How to Plant Smart
Look for overhead electric lines before you plant. Do not plant within the 30’ maintenance zone (see the illustration above).
Use this illustration as a guide for planting away from underground electric padmount transformers. Planting away from transformers ensures they are accessible for inspection, maintenance, or repair.
Damaging Tree Diseases and Insects
The Emerald Ash Borer (EAB) killed most ash trees throughout the lower peninsula. Dead ash trees continue to fall on powerlines throughout the state and are expected to do so for the next several years. Dead ash trees are not safe to climb, so removal of these trees along powerlines can only be done when bucket trucks can access them. When performing scheduled maintenance tree clearing, we identify dead ash trees within 35 feet of our electric LVD primary voltage lines for removal if the trees are accessible to aerial lift trucks.
Hemlock Wooly Adelgid (HWA) is a small scale-like insect that transmits disease to hemlock trees, ultimately killing them. State quarantine requirements restrict the movement of hemlock wood and debris from properties in affected areas. Wood and debris clean-up following line-clearing operations in these areas is subject to State of Michigan quarantine rules.
Beech Bark Disease (BBD) is transmitted to beech trees from the beech scale, a very small insect that feeds on beech trees. The disease ultimately kills the trees. The movement of beech wood and debris from properties in infested areas is to be avoid to slow the spread of this insect/disease combination. Wood and debris clean-up following line-clearing operations in these areas will be left on-site.
Oak Wilt Disease (OWD) affects all oak trees but is most serious for red and black oaks, as the disease can kill the tree within a couple of months after infection. White oak trees are more resilient to the disease and often only a few branches may die after years of infection. To protect Michigan’s oak trees, Consumers Energy follows the guidelines established by the Michigan Oak Wilt Coalition. The Coalition is made up of the Michigan Department of Natural Resources (MDNR), Michigan Department of Agriculture and Rural Development (MDARD), Michigan State University Extension (MSUE) and MSU Researchers, Consumers Energy, DTE Energy, International Society of Arboriculture-Michigan, and private arborist and specialists. These guidelines are reviewed several times a year with the best available science and updated as needed.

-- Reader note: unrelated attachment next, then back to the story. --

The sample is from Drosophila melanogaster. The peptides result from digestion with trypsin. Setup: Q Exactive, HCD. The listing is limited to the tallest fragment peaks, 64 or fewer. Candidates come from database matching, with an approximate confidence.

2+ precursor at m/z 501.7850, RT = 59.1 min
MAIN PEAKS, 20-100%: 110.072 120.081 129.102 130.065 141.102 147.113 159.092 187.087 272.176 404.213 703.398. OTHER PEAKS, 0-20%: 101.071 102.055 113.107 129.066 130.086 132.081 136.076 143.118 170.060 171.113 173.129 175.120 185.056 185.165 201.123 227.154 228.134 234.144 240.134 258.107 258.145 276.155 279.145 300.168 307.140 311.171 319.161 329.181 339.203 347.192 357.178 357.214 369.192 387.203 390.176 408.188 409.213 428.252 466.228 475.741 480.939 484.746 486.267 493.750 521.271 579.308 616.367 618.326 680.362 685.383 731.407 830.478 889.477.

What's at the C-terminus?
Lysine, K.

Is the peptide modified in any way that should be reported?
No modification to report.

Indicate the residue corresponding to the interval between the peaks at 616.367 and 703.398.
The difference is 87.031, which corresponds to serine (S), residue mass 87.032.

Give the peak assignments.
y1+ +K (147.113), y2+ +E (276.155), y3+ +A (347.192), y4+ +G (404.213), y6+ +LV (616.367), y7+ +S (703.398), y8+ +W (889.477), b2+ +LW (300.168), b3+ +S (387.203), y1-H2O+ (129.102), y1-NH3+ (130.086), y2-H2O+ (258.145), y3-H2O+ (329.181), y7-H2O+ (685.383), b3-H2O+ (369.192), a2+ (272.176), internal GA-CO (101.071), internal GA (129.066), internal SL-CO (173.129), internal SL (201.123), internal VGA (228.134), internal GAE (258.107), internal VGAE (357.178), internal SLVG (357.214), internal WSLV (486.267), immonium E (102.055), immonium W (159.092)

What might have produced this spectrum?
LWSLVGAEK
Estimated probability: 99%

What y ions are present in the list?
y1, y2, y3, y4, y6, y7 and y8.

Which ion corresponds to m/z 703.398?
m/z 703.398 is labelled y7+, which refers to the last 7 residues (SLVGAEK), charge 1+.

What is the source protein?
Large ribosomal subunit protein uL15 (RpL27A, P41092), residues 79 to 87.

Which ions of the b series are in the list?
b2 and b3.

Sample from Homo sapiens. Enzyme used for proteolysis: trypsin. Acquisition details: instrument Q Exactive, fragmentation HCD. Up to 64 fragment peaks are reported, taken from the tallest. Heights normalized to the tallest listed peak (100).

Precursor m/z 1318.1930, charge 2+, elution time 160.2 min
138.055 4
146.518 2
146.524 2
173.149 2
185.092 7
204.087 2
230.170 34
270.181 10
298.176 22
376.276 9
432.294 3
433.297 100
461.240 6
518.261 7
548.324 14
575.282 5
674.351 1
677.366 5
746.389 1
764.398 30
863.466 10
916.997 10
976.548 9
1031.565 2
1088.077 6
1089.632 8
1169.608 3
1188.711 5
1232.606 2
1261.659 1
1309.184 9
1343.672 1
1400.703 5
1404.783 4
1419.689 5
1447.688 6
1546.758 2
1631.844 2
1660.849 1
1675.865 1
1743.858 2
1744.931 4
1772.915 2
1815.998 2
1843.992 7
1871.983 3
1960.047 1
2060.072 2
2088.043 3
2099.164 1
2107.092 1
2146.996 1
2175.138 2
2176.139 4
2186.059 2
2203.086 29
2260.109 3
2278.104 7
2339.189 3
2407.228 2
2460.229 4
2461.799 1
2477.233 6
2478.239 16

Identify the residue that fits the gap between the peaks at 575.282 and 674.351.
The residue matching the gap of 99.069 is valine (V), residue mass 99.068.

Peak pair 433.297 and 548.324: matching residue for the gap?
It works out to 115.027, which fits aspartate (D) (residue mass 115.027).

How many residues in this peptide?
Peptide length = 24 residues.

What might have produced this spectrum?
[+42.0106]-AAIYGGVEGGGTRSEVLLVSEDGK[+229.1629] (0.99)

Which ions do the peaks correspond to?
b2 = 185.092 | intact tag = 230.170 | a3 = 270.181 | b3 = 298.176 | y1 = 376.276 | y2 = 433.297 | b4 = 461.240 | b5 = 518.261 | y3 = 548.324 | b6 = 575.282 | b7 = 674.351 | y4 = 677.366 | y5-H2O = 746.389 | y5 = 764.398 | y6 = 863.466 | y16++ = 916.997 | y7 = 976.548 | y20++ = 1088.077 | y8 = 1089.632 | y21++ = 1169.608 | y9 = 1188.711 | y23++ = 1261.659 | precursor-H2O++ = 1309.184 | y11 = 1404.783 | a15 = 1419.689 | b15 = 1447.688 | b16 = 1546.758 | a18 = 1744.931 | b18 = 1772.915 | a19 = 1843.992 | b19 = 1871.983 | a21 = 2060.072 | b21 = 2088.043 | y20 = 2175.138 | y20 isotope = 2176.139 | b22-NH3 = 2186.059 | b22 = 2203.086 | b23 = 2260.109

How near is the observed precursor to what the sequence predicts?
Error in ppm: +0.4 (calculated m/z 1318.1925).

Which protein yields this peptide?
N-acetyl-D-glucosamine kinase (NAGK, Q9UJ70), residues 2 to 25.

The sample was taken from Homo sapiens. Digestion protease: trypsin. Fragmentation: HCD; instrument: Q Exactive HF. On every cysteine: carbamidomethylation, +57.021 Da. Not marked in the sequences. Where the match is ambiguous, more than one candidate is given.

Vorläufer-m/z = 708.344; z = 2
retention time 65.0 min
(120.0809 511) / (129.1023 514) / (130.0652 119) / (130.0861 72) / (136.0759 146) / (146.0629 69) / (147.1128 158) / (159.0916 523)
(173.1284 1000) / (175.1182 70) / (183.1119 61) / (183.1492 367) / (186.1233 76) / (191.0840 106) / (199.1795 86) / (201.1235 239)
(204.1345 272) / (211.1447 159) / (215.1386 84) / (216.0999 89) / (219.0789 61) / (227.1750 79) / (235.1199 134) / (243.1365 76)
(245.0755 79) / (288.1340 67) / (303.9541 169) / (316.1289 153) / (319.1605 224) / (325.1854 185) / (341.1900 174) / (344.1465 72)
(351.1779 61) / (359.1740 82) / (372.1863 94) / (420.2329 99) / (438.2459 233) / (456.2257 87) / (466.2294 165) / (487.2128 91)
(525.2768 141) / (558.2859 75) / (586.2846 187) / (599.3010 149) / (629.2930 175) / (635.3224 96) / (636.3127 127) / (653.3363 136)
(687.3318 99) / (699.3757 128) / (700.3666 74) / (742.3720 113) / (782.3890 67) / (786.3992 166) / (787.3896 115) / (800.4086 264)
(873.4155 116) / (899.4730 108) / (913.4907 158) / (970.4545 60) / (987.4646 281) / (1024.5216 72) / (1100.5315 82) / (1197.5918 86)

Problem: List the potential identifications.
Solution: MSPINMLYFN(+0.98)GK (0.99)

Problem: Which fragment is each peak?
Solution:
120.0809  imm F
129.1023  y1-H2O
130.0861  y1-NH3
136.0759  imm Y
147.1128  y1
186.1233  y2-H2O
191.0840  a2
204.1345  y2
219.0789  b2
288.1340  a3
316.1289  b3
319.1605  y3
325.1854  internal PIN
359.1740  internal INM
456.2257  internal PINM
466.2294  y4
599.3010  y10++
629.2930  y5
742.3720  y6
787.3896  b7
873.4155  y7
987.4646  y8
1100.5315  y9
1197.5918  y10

Heterobasidion Root Disease (HRD) is a native, soil-borne fungus that invades the roots of trees. Red, White and Jack pine plantations can be vulnerable to the disease when thinning cuts are conducted. If the fungus is present in the plantation, it can infect the fresh cut stumps and the disease can spread throughout the plantation. Stumps can be treated with a borax product (very similar to the laundry aid - 20 Mule Team Borax) to stop the disease from establishing itself on these stumps.
Potentially Harmful Diseases and Insects Yet to be Detected in Michigan
The Spotted Lanternfly (SLF) is our most recent imported invasive species and is currently infesting parts of eastern Pennsylvania. This pest affects many trees and fruiting crops such as grapes and fruit trees. SLF is capable of causing great economic harm to Michigan agriculture and Consumers Energy’s line-clearing contractors are looking for it each year to report suspect locations to MDARD.
The Asian Longhorned Beetle (ALB) was the first tree-killing invasive insect covered widely by the news media. Outbreaks of this beetle were reported in New York and Chicago. Chicago has eradicated this pest and New York is continuing efforts. An outbreak occurred in southern Ohio several years ago, and we continue to monitor its spread as Ohio goes through eradication efforts. Consumers Energy works with our line-clearing contractors to look for signs of this invasive pest to report suspected locations to the MDARD.
Several species of native bark beetles infest and kill conifer trees in small areas or hotspots every year. Typically, these trees are under stress from drought or another underlying condition. However, many new invasive bark beetles have entered the US and Michigan recently and could have huge impacts on many species of trees. In particular, the mountain pine beetle has devastated millions of acres of forests in the western US is moving eastward. More frequent outbreaks of bark beetle infestations are expected over the coming years if the mountain pine beetle is spread to Michigan.
Thousand Canker Disease (TCD) is a fungal disease spread by several species of beetles to walnut trees. The disease ultimately kills walnut trees. Currently the disease is located in southern Indiana, and Consumers Energy works with our line-clearing contractors to look for signs of this invasive disease to report suspected locations to the MDARD
Contact Our Tree Management Team